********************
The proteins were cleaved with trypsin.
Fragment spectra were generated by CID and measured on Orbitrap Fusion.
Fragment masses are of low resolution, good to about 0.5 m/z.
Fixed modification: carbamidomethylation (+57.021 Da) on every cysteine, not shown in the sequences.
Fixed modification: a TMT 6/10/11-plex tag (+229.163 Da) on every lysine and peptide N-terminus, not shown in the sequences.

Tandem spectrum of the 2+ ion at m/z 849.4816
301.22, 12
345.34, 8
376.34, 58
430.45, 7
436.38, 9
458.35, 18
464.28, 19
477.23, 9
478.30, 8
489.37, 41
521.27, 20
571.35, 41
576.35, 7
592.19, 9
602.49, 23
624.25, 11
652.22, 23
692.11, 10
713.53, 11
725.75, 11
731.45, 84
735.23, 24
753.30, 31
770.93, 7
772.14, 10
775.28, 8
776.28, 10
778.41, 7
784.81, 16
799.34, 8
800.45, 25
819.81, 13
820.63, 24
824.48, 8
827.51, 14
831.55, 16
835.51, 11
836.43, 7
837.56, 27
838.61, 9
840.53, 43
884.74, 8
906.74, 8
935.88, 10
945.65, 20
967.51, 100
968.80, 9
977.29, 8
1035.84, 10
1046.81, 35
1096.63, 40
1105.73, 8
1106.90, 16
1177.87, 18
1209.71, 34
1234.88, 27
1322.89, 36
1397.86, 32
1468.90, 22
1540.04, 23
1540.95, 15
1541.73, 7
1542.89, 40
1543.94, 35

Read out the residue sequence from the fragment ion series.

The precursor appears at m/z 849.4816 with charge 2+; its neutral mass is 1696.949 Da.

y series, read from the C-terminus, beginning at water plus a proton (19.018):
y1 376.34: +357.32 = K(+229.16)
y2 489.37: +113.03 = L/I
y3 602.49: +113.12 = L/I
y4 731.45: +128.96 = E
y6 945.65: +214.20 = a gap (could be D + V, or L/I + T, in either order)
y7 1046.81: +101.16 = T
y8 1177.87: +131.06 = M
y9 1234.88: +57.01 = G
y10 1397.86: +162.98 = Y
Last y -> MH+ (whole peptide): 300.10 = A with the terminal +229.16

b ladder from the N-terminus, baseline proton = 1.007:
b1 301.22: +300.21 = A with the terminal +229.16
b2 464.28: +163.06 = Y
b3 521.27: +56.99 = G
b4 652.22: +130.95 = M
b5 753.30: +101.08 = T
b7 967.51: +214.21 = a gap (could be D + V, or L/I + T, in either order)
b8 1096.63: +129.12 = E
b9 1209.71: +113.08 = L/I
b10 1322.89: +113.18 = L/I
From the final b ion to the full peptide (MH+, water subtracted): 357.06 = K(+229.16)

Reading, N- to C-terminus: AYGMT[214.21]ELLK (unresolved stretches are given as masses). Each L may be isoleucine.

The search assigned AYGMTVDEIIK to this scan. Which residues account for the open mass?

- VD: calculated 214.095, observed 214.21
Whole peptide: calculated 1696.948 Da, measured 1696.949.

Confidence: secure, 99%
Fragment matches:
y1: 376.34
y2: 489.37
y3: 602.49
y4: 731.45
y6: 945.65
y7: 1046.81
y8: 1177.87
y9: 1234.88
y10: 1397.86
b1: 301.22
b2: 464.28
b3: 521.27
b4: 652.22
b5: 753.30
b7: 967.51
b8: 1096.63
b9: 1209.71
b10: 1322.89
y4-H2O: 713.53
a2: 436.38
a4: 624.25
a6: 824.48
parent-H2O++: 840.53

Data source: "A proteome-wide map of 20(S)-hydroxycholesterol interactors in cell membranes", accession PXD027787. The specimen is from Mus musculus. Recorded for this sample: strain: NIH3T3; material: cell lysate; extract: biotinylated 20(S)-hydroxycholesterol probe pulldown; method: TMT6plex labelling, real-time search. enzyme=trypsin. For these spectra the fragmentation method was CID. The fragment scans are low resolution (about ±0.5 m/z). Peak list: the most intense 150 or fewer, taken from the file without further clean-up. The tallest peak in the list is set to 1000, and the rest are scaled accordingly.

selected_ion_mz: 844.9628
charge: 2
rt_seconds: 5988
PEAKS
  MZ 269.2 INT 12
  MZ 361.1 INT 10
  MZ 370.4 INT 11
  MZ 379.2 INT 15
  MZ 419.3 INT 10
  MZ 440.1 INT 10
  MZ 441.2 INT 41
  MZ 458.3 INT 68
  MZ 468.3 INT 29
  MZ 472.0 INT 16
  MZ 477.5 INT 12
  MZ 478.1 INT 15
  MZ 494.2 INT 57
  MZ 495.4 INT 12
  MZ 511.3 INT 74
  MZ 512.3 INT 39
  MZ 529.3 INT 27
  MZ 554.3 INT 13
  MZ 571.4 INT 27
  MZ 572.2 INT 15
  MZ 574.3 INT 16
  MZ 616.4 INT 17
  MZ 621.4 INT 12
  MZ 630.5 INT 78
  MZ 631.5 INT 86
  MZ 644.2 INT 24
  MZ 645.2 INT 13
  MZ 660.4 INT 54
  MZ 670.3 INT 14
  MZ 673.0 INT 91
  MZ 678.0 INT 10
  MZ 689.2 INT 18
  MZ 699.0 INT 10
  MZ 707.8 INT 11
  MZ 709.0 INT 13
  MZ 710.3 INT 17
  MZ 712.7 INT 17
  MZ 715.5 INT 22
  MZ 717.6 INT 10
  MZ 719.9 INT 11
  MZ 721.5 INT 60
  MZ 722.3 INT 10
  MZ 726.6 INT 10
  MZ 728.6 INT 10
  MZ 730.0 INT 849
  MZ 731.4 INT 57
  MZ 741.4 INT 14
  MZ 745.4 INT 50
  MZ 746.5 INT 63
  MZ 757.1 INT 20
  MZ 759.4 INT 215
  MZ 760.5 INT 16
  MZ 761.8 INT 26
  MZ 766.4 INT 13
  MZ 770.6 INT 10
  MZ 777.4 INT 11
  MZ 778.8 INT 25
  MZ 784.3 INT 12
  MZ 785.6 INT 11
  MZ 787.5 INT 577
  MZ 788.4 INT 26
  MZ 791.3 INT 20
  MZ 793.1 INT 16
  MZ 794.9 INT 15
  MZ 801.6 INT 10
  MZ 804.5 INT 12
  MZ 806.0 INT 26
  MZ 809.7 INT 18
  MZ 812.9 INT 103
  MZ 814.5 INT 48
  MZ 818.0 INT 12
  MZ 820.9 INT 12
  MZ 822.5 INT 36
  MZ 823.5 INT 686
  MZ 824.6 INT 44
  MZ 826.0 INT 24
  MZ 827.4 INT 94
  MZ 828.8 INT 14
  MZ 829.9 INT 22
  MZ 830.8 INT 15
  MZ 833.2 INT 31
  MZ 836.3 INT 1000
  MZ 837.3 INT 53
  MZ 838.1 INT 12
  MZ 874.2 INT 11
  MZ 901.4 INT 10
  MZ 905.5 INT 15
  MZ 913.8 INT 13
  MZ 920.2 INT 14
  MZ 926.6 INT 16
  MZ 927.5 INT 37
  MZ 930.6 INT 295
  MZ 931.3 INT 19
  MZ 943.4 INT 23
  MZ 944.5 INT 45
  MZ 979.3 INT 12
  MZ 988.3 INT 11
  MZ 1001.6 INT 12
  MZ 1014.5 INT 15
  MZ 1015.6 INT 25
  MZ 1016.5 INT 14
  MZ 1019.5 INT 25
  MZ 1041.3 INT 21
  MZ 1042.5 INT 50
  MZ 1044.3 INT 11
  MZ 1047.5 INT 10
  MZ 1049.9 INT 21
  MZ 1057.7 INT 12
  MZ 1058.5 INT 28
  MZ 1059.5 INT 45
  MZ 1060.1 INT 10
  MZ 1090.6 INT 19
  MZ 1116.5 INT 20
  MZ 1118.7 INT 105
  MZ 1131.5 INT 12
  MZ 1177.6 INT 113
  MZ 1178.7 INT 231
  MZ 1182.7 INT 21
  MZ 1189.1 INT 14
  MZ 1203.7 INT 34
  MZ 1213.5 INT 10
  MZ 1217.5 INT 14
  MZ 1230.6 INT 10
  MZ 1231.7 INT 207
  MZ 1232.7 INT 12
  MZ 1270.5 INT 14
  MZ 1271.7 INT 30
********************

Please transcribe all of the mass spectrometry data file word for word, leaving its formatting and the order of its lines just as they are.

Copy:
The proteins were cleaved with trypsin.
Fragment spectra were generated by CID and measured on Orbitrap Fusion.
Fragment masses are of low resolution, good to about 0.5 m/z.
Fixed modification: carbamidomethylation (+57.021 Da) on every cysteine, not shown in the sequences.
Fixed modification: a TMT 6/10/11-plex tag (+229.163 Da) on every lysine and peptide N-terminus, not shown in the sequences.

Tandem spectrum of the 2+ ion at m/z 849.4816
301.22, 12
345.34, 8
376.34, 58
430.45, 7
436.38, 9
458.35, 18
464.28, 19
477.23, 9
478.30, 8
489.37, 41
521.27, 20
571.35, 41
576.35, 7
592.19, 9
602.49, 23
624.25, 11
652.22, 23
692.11, 10
713.53, 11
725.75, 11
731.45, 84
735.23, 24
753.30, 31
770.93, 7
772.14, 10
775.28, 8
776.28, 10
778.41, 7
784.81, 16
799.34, 8
800.45, 25
819.81, 13
820.63, 24
824.48, 8
827.51, 14
831.55, 16
835.51, 11
836.43, 7
837.56, 27
838.61, 9
840.53, 43
884.74, 8
906.74, 8
935.88, 10
945.65, 20
967.51, 100
968.80, 9
977.29, 8
1035.84, 10
1046.81, 35
1096.63, 40
1105.73, 8
1106.90, 16
1177.87, 18
1209.71, 34
1234.88, 27
1322.89, 36
1397.86, 32
1468.90, 22
1540.04, 23
1540.95, 15
1541.73, 7
1542.89, 40
1543.94, 35

Read out the residue sequence from the fragment ion series.

The precursor appears at m/z 849.4816 with charge 2+; its neutral mass is 1696.949 Da.

y series, read from the C-terminus, beginning at water plus a proton (19.018):
y1 376.34: +357.32 = K(+229.16)
y2 489.37: +113.03 = L/I
y3 602.49: +113.12 = L/I
y4 731.45: +128.96 = E
y6 945.65: +214.20 = a gap (could be D + V, or L/I + T, in either order)
y7 1046.81: +101.16 = T
y8 1177.87: +131.06 = M
y9 1234.88: +57.01 = G
y10 1397.86: +162.98 = Y
Last y -> MH+ (whole peptide): 300.10 = A with the terminal +229.16

b ladder from the N-terminus, baseline proton = 1.007:
b1 301.22: +300.21 = A with the terminal +229.16
b2 464.28: +163.06 = Y
b3 521.27: +56.99 = G
b4 652.22: +130.95 = M
b5 753.30: +101.08 = T
b7 967.51: +214.21 = a gap (could be D + V, or L/I + T, in either order)
b8 1096.63: +129.12 = E
b9 1209.71: +113.08 = L/I
b10 1322.89: +113.18 = L/I
From the final b ion to the full peptide (MH+, water subtracted): 357.06 = K(+229.16)

Reading, N- to C-terminus: AYGMT[214.21]ELLK (unresolved stretches are given as masses). Each L may be isoleucine.

The search assigned AYGMTVDEIIK to this scan. Which residues account for the open mass?

- VD: calculated 214.095, observed 214.21
Whole peptide: calculated 1696.948 Da, measured 1696.949.

Confidence: secure, 99%
Fragment matches:
y1: 376.34
y2: 489.37
y3: 602.49
y4: 731.45
y6: 945.65
y7: 1046.81
y8: 1177.87
y9: 1234.88
y10: 1397.86
b1: 301.22
b2: 464.28
b3: 521.27
b4: 652.22
b5: 753.30
b7: 967.51
b8: 1096.63
b9: 1209.71
b10: 1322.89
y4-H2O: 713.53
a2: 436.38
a4: 624.25
a6: 824.48
parent-H2O++: 840.53

Data source: "A proteome-wide map of 20(S)-hydroxycholesterol interactors in cell membranes", accession PXD027787. The specimen is from Mus musculus. Recorded for this sample: strain: NIH3T3; material: cell lysate; extract: biotinylated 20(S)-hydroxycholesterol probe pulldown; method: TMT6plex labelling, real-time search. enzyme=trypsin. For these spectra the fragmentation method was CID. The fragment scans are low resolution (about ±0.5 m/z). Peak list: the most intense 150 or fewer, taken from the file without further clean-up. The tallest peak in the list is set to 1000, and the rest are scaled accordingly.

selected_ion_mz: 844.9628
charge: 2
rt_seconds: 5988
PEAKS
  MZ 269.2 INT 12
  MZ 361.1 INT 10
  MZ 370.4 INT 11
  MZ 379.2 INT 15
  MZ 419.3 INT 10
  MZ 440.1 INT 10
  MZ 441.2 INT 41
  MZ 458.3 INT 68
  MZ 468.3 INT 29
  MZ 472.0 INT 16
  MZ 477.5 INT 12
  MZ 478.1 INT 15
  MZ 494.2 INT 57
  MZ 495.4 INT 12
  MZ 511.3 INT 74
  MZ 512.3 INT 39
  MZ 529.3 INT 27
  MZ 554.3 INT 13
  MZ 571.4 INT 27
  MZ 572.2 INT 15
  MZ 574.3 INT 16
  MZ 616.4 INT 17
  MZ 621.4 INT 12
  MZ 630.5 INT 78
  MZ 631.5 INT 86
  MZ 644.2 INT 24
  MZ 645.2 INT 13
  MZ 660.4 INT 54
  MZ 670.3 INT 14
  MZ 673.0 INT 91
  MZ 678.0 INT 10
  MZ 689.2 INT 18
  MZ 699.0 INT 10
  MZ 707.8 INT 11
  MZ 709.0 INT 13
  MZ 710.3 INT 17
  MZ 712.7 INT 17
  MZ 715.5 INT 22
  MZ 717.6 INT 10
  MZ 719.9 INT 11
  MZ 721.5 INT 60
  MZ 722.3 INT 10
  MZ 726.6 INT 10
  MZ 728.6 INT 10
  MZ 730.0 INT 849
  MZ 731.4 INT 57
  MZ 741.4 INT 14
  MZ 745.4 INT 50
  MZ 746.5 INT 63
  MZ 757.1 INT 20
  MZ 759.4 INT 215
  MZ 760.5 INT 16
  MZ 761.8 INT 26
  MZ 766.4 INT 13
  MZ 770.6 INT 10
  MZ 777.4 INT 11
  MZ 778.8 INT 25
  MZ 784.3 INT 12
  MZ 785.6 INT 11
  MZ 787.5 INT 577
  MZ 788.4 INT 26
  MZ 791.3 INT 20
  MZ 793.1 INT 16
  MZ 794.9 INT 15
  MZ 801.6 INT 10
  MZ 804.5 INT 12
  MZ 806.0 INT 26
  MZ 809.7 INT 18
  MZ 812.9 INT 103
  MZ 814.5 INT 48
  MZ 818.0 INT 12
  MZ 820.9 INT 12
  MZ 822.5 INT 36
  MZ 823.5 INT 686
  MZ 824.6 INT 44
  MZ 826.0 INT 24
  MZ 827.4 INT 94
  MZ 828.8 INT 14
  MZ 829.9 INT 22
  MZ 830.8 INT 15
  MZ 833.2 INT 31
  MZ 836.3 INT 1000
  MZ 837.3 INT 53
  MZ 838.1 INT 12
  MZ 874.2 INT 11
  MZ 901.4 INT 10
  MZ 905.5 INT 15
  MZ 913.8 INT 13
  MZ 920.2 INT 14
  MZ 926.6 INT 16
  MZ 927.5 INT 37
  MZ 930.6 INT 295
  MZ 931.3 INT 19
  MZ 943.4 INT 23
  MZ 944.5 INT 45
  MZ 979.3 INT 12
  MZ 988.3 INT 11
  MZ 1001.6 INT 12
  MZ 1014.5 INT 15
  MZ 1015.6 INT 25
  MZ 1016.5 INT 14
  MZ 1019.5 INT 25
  MZ 1041.3 INT 21
  MZ 1042.5 INT 50
  MZ 1044.3 INT 11
  MZ 1047.5 INT 10
  MZ 1049.9 INT 21
  MZ 1057.7 INT 12
  MZ 1058.5 INT 28
  MZ 1059.5 INT 45
  MZ 1060.1 INT 10
  MZ 1090.6 INT 19
  MZ 1116.5 INT 20
  MZ 1118.7 INT 105
  MZ 1131.5 INT 12
  MZ 1177.6 INT 113
  MZ 1178.7 INT 231
  MZ 1182.7 INT 21
  MZ 1189.1 INT 14
  MZ 1203.7 INT 34
  MZ 1213.5 INT 10
  MZ 1217.5 INT 14
  MZ 1230.6 INT 10
  MZ 1231.7 INT 207
  MZ 1232.7 INT 12
  MZ 1270.5 INT 14
  MZ 1271.7 INT 30